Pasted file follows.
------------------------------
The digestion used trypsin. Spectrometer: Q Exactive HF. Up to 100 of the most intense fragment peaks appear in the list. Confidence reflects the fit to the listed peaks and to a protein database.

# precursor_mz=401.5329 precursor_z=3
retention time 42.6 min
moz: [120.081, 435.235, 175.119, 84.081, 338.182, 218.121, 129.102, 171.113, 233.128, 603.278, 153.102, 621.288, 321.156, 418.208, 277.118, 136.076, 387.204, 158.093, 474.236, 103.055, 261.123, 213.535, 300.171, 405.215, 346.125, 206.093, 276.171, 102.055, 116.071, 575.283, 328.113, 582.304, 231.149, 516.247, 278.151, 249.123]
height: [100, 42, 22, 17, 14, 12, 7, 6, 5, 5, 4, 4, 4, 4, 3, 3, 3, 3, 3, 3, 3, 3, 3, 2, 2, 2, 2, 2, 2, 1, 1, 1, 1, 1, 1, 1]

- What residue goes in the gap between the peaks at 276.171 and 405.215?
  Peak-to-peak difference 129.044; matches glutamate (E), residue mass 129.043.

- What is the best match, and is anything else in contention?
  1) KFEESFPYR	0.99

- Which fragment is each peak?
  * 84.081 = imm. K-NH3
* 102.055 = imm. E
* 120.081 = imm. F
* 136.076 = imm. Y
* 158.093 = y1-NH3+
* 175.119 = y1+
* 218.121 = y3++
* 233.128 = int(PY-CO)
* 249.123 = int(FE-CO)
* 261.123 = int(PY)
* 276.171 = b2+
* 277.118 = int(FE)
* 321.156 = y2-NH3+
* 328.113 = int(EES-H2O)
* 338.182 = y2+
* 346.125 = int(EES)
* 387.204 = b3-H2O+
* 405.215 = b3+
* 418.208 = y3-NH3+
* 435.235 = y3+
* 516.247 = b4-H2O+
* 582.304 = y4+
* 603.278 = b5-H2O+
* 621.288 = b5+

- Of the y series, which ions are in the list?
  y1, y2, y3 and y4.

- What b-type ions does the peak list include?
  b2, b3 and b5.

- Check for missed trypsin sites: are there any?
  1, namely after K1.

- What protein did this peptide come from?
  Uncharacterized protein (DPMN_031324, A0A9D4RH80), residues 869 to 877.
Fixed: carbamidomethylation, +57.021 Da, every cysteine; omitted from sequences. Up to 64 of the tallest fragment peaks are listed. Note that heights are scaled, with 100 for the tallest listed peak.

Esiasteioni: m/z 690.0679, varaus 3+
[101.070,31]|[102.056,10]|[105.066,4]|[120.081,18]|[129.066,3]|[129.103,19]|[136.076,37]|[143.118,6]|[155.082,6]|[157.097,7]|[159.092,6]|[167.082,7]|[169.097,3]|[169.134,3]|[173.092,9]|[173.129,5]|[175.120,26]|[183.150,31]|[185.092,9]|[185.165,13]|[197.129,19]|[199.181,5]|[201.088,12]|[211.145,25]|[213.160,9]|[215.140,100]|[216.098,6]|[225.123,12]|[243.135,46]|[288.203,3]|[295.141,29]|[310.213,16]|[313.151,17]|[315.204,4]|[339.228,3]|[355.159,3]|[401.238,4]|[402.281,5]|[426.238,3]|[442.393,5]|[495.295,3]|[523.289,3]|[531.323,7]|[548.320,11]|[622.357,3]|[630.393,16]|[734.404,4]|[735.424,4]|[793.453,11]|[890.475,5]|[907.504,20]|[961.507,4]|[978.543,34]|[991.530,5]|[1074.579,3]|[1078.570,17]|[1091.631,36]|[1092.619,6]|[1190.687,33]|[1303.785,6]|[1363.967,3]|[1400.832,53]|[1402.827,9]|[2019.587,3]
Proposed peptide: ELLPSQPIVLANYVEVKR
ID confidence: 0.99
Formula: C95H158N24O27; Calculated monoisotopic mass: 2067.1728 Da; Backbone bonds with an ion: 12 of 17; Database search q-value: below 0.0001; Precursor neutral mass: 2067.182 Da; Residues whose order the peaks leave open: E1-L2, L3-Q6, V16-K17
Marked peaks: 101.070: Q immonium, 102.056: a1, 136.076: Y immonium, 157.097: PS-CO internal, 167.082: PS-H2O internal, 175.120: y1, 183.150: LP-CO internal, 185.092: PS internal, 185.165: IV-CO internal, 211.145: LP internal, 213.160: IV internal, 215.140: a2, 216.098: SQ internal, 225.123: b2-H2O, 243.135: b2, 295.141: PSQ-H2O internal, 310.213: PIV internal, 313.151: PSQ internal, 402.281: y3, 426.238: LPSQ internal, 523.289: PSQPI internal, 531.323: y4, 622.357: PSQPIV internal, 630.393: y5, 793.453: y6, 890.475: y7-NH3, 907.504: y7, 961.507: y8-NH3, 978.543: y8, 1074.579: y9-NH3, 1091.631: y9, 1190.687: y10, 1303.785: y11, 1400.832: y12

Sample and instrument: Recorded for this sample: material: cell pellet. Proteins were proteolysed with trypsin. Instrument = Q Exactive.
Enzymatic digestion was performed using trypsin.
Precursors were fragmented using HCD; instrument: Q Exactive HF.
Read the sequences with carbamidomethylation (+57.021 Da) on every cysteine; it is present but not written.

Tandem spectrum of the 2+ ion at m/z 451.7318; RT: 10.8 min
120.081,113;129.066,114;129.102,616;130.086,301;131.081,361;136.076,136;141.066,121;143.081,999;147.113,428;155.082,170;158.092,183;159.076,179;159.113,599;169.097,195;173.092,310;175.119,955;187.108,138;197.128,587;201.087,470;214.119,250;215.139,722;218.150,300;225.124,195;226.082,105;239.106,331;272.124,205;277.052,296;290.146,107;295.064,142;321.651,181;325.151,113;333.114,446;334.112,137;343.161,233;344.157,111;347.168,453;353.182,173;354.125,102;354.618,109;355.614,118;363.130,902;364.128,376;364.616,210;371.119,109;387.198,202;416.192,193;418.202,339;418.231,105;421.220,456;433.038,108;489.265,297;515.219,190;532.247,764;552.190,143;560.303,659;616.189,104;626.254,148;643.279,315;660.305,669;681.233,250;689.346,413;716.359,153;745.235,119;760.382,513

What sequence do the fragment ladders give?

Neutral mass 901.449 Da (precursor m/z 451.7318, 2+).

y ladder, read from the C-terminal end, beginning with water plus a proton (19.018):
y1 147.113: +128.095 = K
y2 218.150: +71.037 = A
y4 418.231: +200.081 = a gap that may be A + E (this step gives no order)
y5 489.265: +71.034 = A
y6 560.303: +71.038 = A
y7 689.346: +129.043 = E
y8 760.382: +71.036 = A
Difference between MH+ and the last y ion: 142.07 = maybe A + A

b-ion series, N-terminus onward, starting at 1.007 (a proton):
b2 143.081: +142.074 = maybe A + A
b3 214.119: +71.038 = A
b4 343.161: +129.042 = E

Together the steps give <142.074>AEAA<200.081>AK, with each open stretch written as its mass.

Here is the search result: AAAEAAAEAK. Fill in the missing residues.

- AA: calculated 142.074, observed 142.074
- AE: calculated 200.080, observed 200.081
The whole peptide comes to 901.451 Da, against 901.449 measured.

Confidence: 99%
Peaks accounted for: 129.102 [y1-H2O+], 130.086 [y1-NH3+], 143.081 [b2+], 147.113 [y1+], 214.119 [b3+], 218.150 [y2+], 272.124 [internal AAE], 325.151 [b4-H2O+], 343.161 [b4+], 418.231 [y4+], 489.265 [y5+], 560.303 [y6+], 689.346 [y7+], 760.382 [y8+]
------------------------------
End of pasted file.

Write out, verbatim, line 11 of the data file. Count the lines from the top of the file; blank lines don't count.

  * 84.081 = imm. K-NH3